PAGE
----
9 January 2019
This bulletin includes estimates of the latest annual price inflation rates for the fourth quarter of 2018, calculated from the Retail Price Index (RPI). The data released in this Bulletin, including the RPI itself, can be downloaded from the Statistics Data page.
Average current inflation rate
The latest rate of annual price inflation is estimated to be 4.7%, between the fourth quarter of 2018 and the fourth quarter of 2017. This is a 0.6 percentage point increase from the previous quarter, when the annual price inflation rate was measured at 4.1% (Chart 1).
This quarter saw price changes in about a third of the items in the average household ‘shopping basket’ used to compute the Retail Price Index. Notable increases include the price of food (especially bread), road traffic licences, and television subscriptions, which all have relatively high weights (or quantities) in the basket.
External factors play a significant role in price changes on St Helena. These include exchange rates, freight and shipping costs, and price increases in goods purchased in the United Kingdom and South Africa. In November 2018, annual inflation was measured at 5.2% in South Africa, an increase from 4.9% in August 2018. A compounding factor is the relatively low value of the UK pound caused by the Brexit process, but a mitigating factor is that UK annual inflation fell slightly compared to the previous quarter, to 2.3%.
Inflation rates of RPI categories
All categories experienced positive inflation during Quarter 4 2018 (in other words, the average prices in each category increased, compared to a year ago). ‘Communications’ remain the category with the highest annual inflation, 10.4% currently compared to 10.8% the previous quarter; this is mostly the result of the increase in telephone tariffs from Q3 2018. Tariff increases in both government and private sector service fees also resulted in increased inflation within the ‘Miscellaneous goods and services’ and ‘Transport’ categories. The ‘Food’ category saw a two percentage point increase between quarters 3 and 4 2018, the combined effect of increases in highly weighted items such as local bread and price increases in other food items. The average price of food, as measured by the representative items collected in the shopping basket, has increased by almost 5% compared to this point last year.
As the price of domestic electricity has remained static, the ‘Household Energy’ expenditure category has the lowest annual inflation rate at 1.3%. The annual price increase in the ‘Clothing’ and ‘Housing’ categories also fell, to 2.3% and 2.7% respectively.
Note: category weights are shown in brackets.
Average inflation for 2018
The average annual inflation for 2018 was 3.8%, calculated as the average of the rates for the four quarters that make up the 2018 calendar year. This is a lower rate than last year, when the average annual rate was measured at 5.1%, however it is still higher than the four previous years (2013-2016).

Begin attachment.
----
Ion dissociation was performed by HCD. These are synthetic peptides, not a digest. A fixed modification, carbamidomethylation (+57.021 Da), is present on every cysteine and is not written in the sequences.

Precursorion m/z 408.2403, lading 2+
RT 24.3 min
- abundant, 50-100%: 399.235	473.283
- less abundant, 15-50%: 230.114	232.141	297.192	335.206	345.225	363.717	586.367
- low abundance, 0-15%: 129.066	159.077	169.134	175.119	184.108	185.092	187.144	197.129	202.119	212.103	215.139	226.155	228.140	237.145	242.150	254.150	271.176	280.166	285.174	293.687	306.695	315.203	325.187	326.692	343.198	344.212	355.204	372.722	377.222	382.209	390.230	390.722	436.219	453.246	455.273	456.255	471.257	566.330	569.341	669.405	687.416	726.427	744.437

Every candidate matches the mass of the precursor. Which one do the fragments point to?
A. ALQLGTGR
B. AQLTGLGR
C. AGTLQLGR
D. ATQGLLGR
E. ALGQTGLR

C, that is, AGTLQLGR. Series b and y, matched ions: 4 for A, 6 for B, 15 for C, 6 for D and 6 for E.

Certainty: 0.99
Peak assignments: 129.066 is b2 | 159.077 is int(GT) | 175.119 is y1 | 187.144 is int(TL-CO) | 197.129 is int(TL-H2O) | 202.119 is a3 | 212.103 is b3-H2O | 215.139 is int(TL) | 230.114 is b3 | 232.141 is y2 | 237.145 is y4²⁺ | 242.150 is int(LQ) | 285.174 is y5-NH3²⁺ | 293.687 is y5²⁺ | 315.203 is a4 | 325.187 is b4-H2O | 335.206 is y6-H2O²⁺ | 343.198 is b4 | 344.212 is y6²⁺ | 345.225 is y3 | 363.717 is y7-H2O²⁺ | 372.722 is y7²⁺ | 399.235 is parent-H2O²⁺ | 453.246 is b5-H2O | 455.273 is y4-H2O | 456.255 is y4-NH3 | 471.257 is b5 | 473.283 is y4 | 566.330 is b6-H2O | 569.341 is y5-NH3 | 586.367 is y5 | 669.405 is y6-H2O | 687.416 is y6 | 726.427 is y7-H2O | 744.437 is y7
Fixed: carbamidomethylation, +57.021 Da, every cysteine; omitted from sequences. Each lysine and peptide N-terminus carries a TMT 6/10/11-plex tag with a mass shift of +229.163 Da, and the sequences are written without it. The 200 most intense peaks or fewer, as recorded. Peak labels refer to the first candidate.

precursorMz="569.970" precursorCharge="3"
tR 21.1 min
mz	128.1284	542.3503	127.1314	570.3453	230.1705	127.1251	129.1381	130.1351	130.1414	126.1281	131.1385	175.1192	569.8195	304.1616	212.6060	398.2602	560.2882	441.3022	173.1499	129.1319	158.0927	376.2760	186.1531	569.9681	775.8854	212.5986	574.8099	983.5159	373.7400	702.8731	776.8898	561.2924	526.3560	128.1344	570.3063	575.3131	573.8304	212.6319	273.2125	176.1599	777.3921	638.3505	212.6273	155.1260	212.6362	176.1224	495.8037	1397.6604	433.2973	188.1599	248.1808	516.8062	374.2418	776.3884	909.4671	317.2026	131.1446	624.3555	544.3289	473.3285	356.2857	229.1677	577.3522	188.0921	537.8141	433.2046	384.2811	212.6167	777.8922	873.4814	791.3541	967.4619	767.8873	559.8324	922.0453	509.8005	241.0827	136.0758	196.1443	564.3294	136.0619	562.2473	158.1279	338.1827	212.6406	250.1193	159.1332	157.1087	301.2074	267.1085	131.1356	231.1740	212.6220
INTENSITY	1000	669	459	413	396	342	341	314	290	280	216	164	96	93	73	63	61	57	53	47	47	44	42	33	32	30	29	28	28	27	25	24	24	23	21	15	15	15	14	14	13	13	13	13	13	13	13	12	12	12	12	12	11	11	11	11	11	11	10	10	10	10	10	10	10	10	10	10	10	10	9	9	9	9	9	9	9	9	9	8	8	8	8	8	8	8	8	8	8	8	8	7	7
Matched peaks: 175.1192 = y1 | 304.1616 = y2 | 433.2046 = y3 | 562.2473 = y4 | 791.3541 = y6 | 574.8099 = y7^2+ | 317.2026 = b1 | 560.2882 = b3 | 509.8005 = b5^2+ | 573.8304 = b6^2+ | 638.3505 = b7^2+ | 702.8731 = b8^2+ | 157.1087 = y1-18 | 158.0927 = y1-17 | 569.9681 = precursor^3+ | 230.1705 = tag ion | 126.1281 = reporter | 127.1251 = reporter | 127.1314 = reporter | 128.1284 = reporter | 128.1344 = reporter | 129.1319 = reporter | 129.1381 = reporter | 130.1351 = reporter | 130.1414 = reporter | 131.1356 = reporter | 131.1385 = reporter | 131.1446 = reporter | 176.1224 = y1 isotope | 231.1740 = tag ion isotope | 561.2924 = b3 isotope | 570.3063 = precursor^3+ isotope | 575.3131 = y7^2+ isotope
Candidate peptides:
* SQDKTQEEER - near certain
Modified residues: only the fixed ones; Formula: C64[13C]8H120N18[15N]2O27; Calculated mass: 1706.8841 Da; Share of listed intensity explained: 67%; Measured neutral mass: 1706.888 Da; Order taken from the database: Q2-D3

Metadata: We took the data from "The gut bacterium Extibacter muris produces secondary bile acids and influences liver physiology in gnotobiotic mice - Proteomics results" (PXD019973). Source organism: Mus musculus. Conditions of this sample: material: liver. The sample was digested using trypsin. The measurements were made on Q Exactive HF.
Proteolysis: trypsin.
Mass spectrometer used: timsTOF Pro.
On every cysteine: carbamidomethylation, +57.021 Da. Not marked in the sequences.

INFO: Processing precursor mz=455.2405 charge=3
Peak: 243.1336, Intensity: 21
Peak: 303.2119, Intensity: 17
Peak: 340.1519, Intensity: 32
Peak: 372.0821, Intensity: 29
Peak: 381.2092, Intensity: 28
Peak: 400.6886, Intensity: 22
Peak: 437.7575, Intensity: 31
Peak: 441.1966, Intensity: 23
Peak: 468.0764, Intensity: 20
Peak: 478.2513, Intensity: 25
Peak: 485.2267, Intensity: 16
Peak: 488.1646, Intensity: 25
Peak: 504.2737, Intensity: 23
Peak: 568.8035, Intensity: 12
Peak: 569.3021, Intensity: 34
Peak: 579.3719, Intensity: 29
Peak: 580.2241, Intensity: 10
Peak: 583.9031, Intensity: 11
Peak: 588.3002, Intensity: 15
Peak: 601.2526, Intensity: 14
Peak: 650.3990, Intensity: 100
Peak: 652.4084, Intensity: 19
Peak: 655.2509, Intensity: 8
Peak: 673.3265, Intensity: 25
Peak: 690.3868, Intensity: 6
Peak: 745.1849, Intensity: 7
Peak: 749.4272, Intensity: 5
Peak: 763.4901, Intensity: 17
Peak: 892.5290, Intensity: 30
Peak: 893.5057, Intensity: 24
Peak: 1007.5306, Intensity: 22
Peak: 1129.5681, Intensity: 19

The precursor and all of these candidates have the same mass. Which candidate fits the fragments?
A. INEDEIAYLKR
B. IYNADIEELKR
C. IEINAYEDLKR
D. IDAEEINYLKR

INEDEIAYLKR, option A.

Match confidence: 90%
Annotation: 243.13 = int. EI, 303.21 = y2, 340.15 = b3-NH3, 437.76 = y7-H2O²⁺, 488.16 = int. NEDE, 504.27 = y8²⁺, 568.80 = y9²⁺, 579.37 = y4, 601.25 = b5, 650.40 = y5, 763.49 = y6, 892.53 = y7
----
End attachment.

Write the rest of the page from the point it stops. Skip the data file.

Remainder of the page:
Using the average annual inflation rate may be more useful for some purposes, since it estimates the inflation rates experienced over the entire year – the annual rates measured each quarter may be more volatile.
What is price inflation?
Price inflation is the change in the average prices of goods and services over time. The rate of price inflation is calculated from the change in the Retail Price Index (RPI), which is the official measure of the average change in the prices of goods and services paid by consumers. The RPI is estimated each quarter, or once every three months, and the rate of price inflation is usually quoted on an annual basis; that is, comparing price changes over a twelve month period. Prices and the RPI tend to go up, but they can occasionally go down – which is price deflation.
Why do we measure inflation?
An accurate measure of price inflation helps understand the extent and nature of the impact of price changes on the government, businesses, households and individuals.
How is the RPI calculated?
The basis for the RPI is the average weekly cost of goods and services purchased by households on St Helena, sometimes called the ‘shopping basket’. Items which households purchase more of, such as food, have the biggest share of the RPI basket. The current RPI uses a basket from the latest Household Expenditure Survey in 2017; prices of the items in the basket are collected every quarter, and the price of the total basket is compared to the price in the baseline period, the first quarter of 2018. By convention, the value of the basket in the baseline period is scaled to 100, and the RPI values are quoted in relation to that baseline. For example, an RPI value of 120 means that average prices have increased by 20 per cent compared to those recorded in the baseline period.
Where can I get the data?
For detailed tables of the RPI and annual inflation rates from 1994 onwards, please visit the Statistics Data page and download the ‘inflation’ data file. Other datasets, bulletins and reports are also available on our home page.